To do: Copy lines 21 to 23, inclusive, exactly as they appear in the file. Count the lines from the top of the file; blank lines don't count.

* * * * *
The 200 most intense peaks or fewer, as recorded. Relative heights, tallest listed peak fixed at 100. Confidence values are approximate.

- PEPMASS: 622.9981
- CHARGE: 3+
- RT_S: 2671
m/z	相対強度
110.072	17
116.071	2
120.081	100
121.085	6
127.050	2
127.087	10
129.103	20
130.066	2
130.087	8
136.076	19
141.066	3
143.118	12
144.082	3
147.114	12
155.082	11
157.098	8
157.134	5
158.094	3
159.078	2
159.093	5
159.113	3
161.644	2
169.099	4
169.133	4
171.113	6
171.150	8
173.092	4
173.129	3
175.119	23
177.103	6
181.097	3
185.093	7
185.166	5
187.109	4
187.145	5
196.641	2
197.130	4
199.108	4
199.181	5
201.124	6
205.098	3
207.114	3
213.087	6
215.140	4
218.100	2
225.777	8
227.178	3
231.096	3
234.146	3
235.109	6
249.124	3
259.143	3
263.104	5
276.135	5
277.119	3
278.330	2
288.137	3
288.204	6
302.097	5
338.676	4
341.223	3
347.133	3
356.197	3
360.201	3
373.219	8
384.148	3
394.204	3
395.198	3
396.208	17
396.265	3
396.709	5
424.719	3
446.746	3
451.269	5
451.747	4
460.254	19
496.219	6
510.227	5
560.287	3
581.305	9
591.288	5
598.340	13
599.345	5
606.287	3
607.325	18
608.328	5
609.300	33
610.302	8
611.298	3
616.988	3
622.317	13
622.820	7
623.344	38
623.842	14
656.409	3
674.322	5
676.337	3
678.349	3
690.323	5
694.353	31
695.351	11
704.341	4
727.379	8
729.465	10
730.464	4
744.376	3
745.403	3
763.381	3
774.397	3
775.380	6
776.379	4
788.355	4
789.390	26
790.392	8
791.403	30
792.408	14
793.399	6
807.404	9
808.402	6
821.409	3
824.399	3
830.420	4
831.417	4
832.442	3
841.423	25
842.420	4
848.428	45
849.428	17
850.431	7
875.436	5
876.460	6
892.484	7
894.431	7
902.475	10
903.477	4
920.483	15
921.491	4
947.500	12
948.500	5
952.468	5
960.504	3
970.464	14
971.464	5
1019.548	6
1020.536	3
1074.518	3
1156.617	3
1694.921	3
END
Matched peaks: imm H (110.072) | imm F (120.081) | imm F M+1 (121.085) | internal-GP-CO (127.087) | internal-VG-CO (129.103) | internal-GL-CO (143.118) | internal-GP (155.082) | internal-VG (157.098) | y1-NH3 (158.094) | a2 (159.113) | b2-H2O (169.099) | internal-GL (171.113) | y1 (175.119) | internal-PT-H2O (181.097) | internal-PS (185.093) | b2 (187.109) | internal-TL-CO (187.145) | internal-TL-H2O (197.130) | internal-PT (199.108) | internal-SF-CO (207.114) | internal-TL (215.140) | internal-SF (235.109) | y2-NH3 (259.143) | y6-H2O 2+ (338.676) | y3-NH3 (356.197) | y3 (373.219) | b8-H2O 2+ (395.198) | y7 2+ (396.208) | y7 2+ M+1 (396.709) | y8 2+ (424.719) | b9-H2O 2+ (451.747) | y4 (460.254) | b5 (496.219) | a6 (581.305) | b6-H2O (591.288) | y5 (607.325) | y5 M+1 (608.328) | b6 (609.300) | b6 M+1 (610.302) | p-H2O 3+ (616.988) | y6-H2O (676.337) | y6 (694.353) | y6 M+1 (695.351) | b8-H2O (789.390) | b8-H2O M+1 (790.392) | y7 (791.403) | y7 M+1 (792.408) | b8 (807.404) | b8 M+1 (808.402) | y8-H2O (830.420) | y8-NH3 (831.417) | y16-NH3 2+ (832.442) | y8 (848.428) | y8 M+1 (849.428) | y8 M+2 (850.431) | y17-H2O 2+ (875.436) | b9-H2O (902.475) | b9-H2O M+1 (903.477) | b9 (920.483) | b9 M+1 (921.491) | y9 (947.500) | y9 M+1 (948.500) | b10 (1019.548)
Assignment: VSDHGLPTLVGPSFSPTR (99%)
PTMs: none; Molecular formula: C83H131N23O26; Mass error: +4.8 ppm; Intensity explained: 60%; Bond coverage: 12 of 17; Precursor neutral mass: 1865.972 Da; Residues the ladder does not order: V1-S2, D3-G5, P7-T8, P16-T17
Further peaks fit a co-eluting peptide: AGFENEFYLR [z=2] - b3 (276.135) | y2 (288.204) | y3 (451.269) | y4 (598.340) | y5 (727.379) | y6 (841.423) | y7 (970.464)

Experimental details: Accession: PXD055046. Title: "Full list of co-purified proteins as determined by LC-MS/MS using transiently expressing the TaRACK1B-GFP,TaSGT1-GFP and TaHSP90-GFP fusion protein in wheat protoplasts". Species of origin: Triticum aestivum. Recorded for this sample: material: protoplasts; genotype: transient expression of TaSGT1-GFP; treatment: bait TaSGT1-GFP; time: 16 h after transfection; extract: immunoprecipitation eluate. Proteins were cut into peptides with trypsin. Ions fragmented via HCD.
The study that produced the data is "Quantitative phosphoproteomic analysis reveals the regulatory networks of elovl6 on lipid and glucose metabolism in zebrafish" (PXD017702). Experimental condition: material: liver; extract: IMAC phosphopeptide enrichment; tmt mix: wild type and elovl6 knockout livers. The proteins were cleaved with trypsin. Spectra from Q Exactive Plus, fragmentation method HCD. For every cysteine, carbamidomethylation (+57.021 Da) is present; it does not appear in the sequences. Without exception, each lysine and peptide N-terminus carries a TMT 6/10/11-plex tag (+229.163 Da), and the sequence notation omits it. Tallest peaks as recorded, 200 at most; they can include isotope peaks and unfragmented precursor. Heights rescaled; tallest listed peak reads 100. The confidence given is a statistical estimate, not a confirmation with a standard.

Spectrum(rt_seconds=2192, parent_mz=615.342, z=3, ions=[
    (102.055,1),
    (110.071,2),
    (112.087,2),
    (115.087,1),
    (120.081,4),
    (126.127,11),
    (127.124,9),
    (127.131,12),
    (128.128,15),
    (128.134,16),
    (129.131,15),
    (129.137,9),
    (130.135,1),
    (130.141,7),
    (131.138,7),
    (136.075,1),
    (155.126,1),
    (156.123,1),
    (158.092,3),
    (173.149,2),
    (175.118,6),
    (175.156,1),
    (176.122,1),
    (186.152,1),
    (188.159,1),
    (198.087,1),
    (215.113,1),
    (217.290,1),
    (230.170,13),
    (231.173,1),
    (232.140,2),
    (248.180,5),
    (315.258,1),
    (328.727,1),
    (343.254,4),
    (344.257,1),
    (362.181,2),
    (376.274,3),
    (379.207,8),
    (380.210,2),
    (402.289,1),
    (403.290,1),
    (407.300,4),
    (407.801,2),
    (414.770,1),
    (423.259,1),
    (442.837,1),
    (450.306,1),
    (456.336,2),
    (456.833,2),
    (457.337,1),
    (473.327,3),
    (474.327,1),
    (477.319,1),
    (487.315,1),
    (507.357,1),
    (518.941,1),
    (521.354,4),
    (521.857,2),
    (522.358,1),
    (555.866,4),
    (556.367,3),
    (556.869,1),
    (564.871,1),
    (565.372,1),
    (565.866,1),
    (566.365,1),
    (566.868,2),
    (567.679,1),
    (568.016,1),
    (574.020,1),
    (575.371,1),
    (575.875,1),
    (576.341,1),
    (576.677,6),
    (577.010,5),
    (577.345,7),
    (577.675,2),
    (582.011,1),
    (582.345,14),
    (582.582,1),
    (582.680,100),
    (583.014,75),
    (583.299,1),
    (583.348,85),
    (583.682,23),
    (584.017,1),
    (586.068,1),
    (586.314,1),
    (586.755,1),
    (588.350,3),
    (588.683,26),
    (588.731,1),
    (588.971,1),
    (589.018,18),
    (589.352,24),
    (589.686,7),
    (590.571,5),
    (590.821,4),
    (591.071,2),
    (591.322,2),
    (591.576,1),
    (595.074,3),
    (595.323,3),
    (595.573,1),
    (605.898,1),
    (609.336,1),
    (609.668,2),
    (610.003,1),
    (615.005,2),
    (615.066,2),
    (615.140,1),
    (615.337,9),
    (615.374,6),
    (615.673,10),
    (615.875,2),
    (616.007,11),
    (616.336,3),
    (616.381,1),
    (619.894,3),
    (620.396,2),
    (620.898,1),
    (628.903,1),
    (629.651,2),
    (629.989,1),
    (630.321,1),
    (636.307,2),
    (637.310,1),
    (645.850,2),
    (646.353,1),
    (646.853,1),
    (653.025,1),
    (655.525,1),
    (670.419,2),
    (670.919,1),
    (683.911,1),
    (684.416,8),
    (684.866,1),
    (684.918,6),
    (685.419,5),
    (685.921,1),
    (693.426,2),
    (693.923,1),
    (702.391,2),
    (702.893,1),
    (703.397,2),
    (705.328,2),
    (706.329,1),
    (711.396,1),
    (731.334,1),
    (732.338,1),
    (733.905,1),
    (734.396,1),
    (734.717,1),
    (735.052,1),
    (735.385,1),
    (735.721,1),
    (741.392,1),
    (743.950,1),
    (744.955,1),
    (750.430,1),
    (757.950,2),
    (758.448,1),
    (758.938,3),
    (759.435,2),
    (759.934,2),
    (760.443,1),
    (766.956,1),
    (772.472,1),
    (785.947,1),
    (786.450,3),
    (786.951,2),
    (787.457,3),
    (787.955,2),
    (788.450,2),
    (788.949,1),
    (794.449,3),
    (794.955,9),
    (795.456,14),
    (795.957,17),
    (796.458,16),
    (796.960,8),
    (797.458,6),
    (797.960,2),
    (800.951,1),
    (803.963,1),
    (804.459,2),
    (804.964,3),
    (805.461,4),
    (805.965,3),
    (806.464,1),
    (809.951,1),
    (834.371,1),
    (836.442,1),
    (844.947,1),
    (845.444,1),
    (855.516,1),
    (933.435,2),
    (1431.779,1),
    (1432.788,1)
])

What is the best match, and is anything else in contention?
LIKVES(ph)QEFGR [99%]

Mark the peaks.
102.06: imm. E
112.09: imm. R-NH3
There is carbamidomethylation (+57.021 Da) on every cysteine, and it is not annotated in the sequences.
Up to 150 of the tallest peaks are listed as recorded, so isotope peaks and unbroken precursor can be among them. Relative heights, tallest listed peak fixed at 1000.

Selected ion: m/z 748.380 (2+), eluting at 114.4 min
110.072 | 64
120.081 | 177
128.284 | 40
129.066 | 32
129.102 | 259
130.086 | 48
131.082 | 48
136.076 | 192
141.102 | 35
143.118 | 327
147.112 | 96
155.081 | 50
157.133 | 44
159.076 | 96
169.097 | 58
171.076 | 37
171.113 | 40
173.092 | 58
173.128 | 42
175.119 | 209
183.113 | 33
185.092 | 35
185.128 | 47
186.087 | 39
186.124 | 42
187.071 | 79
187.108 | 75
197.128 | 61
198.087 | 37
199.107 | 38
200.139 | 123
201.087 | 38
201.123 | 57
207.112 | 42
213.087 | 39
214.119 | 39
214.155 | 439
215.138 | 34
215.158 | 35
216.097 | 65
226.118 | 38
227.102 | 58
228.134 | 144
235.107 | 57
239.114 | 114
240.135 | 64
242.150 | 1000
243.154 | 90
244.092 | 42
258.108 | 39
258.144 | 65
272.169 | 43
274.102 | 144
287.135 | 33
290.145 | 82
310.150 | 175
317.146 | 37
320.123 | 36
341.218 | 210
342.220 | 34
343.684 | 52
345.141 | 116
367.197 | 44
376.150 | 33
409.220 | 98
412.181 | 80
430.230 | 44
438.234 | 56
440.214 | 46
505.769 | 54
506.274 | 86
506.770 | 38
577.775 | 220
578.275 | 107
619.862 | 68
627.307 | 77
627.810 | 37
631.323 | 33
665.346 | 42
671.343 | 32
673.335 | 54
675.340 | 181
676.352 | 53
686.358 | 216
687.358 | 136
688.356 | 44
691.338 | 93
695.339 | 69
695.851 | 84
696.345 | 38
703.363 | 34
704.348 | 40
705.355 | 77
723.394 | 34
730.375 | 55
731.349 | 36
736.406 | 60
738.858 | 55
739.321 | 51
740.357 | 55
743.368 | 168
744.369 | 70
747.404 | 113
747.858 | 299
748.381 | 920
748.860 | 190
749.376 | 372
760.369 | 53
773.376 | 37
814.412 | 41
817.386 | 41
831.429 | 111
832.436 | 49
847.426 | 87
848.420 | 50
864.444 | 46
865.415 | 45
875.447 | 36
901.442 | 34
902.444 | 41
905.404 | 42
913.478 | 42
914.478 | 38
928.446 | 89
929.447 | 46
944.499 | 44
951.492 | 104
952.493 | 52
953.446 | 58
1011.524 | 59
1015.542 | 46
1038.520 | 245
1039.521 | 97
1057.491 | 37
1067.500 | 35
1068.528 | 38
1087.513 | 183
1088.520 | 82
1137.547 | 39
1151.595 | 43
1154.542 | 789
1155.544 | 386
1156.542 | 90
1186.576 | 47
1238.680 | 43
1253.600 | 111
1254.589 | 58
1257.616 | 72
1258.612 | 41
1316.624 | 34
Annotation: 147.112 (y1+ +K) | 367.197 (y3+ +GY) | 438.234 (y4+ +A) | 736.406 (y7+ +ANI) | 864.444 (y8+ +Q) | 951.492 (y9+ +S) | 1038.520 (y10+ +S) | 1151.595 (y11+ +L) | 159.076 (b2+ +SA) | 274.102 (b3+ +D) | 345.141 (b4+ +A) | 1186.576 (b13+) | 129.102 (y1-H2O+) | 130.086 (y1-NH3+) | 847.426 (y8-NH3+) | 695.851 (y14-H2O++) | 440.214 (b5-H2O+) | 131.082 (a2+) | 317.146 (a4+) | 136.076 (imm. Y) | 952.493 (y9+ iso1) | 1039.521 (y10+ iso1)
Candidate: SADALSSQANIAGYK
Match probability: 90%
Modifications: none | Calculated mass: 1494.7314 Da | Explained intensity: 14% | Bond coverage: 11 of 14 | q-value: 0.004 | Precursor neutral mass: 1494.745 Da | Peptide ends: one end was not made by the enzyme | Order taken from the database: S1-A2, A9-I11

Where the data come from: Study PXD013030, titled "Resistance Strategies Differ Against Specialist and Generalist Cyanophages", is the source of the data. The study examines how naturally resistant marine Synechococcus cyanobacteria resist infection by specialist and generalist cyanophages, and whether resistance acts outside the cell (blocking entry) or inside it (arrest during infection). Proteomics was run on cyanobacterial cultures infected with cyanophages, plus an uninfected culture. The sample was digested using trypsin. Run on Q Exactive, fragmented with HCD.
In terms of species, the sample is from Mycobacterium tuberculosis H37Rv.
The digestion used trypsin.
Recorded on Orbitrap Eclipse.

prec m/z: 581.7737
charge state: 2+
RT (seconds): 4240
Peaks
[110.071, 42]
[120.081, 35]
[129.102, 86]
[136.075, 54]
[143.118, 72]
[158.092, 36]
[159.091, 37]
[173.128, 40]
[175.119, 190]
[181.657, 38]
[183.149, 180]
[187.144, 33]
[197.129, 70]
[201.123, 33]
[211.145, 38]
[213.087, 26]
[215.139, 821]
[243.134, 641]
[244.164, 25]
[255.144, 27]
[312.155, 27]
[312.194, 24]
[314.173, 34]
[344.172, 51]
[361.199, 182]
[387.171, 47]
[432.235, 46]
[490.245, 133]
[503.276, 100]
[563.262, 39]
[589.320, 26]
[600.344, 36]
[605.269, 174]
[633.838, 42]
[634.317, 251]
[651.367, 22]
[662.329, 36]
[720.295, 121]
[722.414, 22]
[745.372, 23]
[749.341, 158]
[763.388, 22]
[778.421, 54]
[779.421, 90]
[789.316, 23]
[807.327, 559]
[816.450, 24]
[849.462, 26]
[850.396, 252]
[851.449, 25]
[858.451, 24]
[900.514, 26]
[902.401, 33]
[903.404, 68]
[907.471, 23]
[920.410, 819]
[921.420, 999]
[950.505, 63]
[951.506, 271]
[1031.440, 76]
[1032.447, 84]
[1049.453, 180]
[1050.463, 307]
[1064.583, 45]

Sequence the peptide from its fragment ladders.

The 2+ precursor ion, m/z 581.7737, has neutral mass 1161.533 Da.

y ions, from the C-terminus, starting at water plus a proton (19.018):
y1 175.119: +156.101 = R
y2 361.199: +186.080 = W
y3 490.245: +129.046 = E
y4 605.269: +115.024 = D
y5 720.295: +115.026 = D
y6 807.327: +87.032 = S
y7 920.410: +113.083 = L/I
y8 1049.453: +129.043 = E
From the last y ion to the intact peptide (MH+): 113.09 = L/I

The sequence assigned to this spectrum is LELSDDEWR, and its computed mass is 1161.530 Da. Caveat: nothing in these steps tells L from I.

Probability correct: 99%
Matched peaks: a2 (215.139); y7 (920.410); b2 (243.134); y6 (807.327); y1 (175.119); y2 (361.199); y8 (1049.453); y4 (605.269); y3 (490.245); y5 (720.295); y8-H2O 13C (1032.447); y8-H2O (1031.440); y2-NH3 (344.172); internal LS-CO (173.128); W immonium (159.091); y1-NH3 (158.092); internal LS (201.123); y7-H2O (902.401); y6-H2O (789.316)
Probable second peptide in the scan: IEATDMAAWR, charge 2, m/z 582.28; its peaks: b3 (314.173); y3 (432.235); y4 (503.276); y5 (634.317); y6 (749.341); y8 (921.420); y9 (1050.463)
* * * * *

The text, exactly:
157.098	8
157.134	5
158.094	3